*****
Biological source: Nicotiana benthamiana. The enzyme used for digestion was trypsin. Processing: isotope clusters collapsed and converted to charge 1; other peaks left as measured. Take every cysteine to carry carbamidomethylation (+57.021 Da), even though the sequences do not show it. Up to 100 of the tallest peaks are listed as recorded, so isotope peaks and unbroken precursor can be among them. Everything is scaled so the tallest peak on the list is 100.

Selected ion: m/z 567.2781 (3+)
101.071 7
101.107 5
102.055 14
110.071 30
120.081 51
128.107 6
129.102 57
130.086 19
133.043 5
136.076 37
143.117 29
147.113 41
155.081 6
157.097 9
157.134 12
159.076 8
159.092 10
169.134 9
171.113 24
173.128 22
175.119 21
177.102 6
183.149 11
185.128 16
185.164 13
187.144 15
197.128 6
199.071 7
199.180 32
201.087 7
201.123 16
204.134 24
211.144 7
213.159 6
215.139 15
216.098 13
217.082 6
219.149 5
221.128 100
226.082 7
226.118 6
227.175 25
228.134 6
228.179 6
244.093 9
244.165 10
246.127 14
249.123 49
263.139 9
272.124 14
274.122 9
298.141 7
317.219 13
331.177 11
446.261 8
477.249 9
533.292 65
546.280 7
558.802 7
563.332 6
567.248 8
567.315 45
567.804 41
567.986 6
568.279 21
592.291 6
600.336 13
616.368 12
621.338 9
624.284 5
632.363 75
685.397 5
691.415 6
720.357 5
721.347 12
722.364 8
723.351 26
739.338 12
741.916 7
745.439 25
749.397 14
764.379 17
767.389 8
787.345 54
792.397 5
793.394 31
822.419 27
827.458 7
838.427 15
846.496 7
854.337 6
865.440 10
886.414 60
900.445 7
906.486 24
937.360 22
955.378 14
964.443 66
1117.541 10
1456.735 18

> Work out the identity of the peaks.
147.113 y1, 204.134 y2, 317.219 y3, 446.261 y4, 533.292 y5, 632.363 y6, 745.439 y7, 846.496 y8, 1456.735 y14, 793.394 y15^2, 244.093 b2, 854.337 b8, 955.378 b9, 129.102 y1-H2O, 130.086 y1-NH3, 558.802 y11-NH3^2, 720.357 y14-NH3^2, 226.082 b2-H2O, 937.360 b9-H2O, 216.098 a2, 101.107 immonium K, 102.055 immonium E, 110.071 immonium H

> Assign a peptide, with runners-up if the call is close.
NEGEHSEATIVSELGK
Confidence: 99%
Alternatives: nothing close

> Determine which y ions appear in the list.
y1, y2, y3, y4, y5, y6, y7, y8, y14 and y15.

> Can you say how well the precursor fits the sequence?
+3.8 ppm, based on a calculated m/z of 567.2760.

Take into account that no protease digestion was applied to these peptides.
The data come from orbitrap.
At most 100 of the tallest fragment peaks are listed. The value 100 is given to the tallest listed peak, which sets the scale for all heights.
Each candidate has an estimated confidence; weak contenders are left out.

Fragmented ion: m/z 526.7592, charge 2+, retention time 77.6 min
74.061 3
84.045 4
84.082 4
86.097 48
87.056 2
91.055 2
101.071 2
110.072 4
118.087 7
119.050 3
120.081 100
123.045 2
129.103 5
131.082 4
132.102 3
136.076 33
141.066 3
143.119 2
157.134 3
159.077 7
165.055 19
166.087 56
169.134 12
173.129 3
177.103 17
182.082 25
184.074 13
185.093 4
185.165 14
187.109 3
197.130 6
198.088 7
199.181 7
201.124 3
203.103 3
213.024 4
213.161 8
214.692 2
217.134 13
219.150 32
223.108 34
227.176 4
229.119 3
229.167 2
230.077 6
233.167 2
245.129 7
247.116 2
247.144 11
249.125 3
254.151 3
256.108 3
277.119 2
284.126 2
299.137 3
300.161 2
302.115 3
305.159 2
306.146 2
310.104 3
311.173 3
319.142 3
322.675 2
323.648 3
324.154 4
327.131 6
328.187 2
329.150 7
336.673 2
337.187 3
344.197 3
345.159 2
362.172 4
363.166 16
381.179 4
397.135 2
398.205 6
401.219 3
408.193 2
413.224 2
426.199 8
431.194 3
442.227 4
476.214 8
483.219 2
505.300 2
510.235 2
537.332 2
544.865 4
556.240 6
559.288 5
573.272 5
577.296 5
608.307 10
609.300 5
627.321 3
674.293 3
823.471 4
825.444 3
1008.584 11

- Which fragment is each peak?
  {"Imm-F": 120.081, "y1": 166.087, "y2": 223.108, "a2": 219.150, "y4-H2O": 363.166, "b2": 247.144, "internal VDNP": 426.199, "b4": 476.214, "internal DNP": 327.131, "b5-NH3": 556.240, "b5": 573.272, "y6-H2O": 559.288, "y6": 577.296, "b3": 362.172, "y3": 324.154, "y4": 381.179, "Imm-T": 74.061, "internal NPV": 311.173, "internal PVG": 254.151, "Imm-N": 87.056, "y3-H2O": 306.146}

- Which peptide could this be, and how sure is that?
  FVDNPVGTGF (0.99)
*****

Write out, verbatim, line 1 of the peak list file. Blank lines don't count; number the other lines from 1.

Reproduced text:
Biological source: Nicotiana benthamiana. The enzyme used for digestion was trypsin. Processing: isotope clusters collapsed and converted to charge 1; other peaks left as measured. Take every cysteine to carry carbamidomethylation (+57.021 Da), even though the sequences do not show it. Up to 100 of the tallest peaks are listed as recorded, so isotope peaks and unbroken precursor can be among them. Everything is scaled so the tallest peak on the list is 100.